Blind Man with a Pistol

The Avenir of Education and Cyberspace

By now you should have heard the story of Ryerson University, facebook, and Chris Avenir. While many would prefer to boil the story down to the question did he or didn’t he, most people realize that more is at stake than a single instance of academic dishonesty.

The first issue that springs to mind is one of policing: policing, surveillance and coercion. The administration at Ryerson University believes that because they can access facebook and the Internet, they should be permitted to use whatever evidence they find there in cases of student discipline. The internet, as far as the University is concerned, is public space. One hundred and forty-seven students question that assumption.

I sympathize with Avenir’s professor, whose generous gesture to the students to offer a take-home assignment in lieu of an exam backfired. But her anger should not signify betrayal by the students, but rather her own failure as an educator to predict the students’ response. If she did not want the students to collaborate she enjoys access to a simple solution: hold an in-class exam. The students simply outmaneuvered her attempt to randomize each assignment with a unique selection of questions from a list of problems. It is as unfortunate as it was inevitable.

The University responded by charging Avenir with one count of academic misconduct and 146 counts—one for each group member—of “enabling.” This response is reactionary and panicked. It signals an administration clueless as to what the Internet portends and a heavy-handed attempt to claim cyberspace for itself. They are attempting to foreclose any future student forays into facebook and stamp-out any dissenters. It is, in short, a land grab.

Society has designated, arbitrarily, certain aspects of our life public and certain aspects private. As new technologies appear and as social conventions develop, these arbitrary boundaries become redrawn. The mass-produced automobile, for example, turned individual travel from a public into a private affair for the masses. When the telephone first entered public use, users were reluctant to use it, citing stage fright. Historically, those with power control how this redesignation occurs.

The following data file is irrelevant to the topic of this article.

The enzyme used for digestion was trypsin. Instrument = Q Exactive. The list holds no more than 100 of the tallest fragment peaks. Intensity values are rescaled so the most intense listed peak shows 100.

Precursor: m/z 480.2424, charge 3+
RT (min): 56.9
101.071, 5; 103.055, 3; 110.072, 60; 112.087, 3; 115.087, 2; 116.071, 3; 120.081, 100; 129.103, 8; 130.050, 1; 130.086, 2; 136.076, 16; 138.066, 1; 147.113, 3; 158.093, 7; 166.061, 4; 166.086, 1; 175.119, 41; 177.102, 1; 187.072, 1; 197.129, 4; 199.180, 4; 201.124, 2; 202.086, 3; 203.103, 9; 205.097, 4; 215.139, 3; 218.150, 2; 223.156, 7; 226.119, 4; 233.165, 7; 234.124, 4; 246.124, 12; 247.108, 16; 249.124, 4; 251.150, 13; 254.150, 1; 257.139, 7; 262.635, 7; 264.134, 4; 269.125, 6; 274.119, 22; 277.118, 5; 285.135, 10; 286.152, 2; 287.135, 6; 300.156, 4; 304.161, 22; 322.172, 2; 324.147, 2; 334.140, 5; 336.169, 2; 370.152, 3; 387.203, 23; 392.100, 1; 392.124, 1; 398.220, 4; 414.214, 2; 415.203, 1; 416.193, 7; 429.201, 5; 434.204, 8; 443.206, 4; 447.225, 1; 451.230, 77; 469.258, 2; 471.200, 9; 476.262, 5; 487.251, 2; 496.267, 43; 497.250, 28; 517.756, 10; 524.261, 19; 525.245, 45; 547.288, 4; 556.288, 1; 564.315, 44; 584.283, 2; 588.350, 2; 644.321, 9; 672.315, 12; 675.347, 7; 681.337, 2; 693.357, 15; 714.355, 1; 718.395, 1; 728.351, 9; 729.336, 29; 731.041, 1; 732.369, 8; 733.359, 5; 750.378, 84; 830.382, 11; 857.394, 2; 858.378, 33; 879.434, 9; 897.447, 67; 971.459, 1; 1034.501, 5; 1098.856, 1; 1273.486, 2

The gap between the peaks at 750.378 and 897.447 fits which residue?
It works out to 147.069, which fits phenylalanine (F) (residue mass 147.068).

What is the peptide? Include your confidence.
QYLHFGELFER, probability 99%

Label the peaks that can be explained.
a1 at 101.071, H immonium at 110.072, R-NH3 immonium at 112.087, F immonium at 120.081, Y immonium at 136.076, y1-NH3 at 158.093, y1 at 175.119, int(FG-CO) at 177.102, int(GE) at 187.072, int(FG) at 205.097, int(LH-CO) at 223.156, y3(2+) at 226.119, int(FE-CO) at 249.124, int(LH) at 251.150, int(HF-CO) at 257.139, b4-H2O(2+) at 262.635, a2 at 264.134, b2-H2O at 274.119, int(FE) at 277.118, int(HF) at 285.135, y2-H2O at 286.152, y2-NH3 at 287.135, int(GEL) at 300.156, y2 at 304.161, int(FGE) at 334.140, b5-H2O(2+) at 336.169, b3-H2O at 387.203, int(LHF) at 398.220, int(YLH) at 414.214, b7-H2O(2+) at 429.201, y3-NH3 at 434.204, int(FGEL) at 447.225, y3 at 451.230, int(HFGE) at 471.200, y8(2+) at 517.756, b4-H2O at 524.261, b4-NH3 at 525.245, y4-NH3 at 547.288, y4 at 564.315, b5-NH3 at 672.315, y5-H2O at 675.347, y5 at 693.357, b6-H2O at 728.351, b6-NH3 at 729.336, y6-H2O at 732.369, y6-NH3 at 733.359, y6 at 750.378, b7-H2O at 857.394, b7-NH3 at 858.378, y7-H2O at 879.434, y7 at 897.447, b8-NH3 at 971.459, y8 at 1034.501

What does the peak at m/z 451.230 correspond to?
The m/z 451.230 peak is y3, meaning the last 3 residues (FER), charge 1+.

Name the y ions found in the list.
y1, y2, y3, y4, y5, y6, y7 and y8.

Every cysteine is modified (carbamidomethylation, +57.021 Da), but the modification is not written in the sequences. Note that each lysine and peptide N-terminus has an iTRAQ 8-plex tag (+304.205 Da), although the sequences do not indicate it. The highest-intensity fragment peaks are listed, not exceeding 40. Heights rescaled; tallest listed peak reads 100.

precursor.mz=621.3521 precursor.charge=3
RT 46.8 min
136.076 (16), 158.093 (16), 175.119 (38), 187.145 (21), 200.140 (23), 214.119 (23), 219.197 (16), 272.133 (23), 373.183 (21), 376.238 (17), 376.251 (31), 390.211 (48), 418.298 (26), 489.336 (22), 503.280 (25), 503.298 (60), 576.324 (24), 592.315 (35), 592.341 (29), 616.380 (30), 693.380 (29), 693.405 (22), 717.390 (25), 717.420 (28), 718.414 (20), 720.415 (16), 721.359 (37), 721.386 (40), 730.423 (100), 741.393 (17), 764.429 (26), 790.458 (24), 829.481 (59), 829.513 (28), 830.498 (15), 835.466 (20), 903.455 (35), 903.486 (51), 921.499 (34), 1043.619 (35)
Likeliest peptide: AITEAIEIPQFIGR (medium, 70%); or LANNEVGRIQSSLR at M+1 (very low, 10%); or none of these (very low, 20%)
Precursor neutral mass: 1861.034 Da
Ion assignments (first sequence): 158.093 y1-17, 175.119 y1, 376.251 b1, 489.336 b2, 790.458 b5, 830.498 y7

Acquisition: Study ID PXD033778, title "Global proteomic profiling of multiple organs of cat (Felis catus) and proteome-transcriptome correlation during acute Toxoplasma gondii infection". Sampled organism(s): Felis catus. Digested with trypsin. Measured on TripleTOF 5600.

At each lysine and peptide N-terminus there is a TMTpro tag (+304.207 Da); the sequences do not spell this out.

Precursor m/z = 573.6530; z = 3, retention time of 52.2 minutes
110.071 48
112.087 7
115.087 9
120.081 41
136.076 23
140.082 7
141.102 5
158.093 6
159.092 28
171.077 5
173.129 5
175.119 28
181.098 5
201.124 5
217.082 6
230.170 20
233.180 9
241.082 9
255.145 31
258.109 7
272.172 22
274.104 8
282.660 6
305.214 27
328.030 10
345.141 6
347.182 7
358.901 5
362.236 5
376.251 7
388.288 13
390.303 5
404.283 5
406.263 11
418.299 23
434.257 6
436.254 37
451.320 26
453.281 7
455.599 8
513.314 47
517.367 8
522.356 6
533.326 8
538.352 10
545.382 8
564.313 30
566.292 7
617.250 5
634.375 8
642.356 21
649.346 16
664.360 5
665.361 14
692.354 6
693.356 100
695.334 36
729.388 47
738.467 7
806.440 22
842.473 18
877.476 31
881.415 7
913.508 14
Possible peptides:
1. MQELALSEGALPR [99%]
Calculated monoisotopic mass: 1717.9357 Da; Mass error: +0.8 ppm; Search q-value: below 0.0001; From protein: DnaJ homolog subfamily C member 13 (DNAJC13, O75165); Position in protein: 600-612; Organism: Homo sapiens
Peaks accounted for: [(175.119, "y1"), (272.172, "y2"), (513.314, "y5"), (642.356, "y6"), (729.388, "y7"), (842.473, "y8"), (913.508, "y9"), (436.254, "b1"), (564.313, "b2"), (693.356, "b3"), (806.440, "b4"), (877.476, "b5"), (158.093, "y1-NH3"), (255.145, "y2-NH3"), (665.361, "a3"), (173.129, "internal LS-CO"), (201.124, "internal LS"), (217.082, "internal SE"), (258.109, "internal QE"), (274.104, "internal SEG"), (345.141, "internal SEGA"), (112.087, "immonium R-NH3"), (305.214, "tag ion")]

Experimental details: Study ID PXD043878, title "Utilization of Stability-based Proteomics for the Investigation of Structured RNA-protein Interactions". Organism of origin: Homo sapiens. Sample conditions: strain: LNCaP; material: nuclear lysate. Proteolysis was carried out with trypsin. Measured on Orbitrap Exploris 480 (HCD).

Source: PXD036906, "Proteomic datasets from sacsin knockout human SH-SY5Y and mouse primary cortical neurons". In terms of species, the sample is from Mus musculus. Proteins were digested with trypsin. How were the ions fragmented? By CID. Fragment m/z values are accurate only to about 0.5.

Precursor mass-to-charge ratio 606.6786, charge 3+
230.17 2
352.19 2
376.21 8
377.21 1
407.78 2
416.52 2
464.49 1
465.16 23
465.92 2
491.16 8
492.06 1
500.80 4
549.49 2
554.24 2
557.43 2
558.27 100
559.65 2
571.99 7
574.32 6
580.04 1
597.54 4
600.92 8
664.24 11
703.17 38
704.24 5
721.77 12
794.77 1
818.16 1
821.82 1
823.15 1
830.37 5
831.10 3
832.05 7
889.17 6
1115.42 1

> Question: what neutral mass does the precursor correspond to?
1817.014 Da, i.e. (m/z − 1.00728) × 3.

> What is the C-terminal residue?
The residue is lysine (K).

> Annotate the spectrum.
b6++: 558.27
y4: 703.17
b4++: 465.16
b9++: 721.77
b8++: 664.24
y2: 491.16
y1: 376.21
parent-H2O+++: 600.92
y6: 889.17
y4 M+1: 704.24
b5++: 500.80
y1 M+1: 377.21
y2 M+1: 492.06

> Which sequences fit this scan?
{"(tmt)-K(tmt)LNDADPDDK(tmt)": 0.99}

In his study Becoming Modern in Toronto: The Industrial Exhibition and the Shaping of a Late Victorian Culture (U of Toronto P, 1997), Keith Walden outlines a similar disconnect in cultural and technological expectations:

On 2 September 1892 Hannah Heron was struck by one of Toronto’s new electric trolleys in a downtown residential neighbourhood…Shortly before 3 p.m. she was being escorted to the Church Street car by her host’s companion, who saw the trolley approaching. As they stood on the northeast corner of the intersection, Heron was told she had to board at the southwest. She raced across the street, intending to cross diagonally. Recognizing the danger she was in, the driver rang a warning bell, but the noise disoriented her. She stopped in the middle of the street. Too late to brake now, the motorman started to shout, increasing her bewilderment. Finally, she darted in front of the car, which knocked her down and passed over both her legs below the knee. She was carried back to her aunt’s house, where she died five hours later.


When Hannah Heron stepped into the middle of Church Street, she was articulating a particular understanding of what a Toronto roadway meant—of the nature of the vehicles likely to be encountered there, of the dangers that needed to be considered, of appropriate ways of moving through that space, of the status of a human body relative to all these things. Unfortunately, her understanding, based on past experience, was contested by the street railway company, a much more powerful entity, which wanted to run cars at speeds faster than had been possible with horse-drawn wagons. By changing just one element in the situation, the entire web of signification had to be reknit…such questions, which went to the heart of the meaning of the street, bodies, machines, and citizenship, all had to be renegotiated because hierarchies of speed and power had changed. (3-6)

Like the fate of Ms. Heron, at stake is a question and dispute over reading—over signification. We can accept uncritically the University’s insistence that it has a right to police the Internet and affirm their dismissal of 147 students as “naive,” or, we can respect that the students oppositional worldview may hold merit. Significantly, the students of Ryerson—a great number more now than Avenir’s 146 co-conspirators—have come out in force behind Avenir and in contradistinction to the administration. Consider too that younger generations tend to understand the cultural implications of new technologies far earlier than the older, and in fact, facebook was originally created exclusively for students’—not administrators’—use. Unlike Ms. Heron’s ill-fated clash with the Toronto street railway company, the debate on how we read cyberspace is not yet closed, nor is it as starkly drawn.

If, like me, you find the increasingly popular state practice of universal surveillance odious, you should resist the University’s appropriation of cyberspace. In fact, I hold the University to a higher standard than I would the government, so I would expect such an institution to resist such practices actively rather to capitulate to them. Free Avenir.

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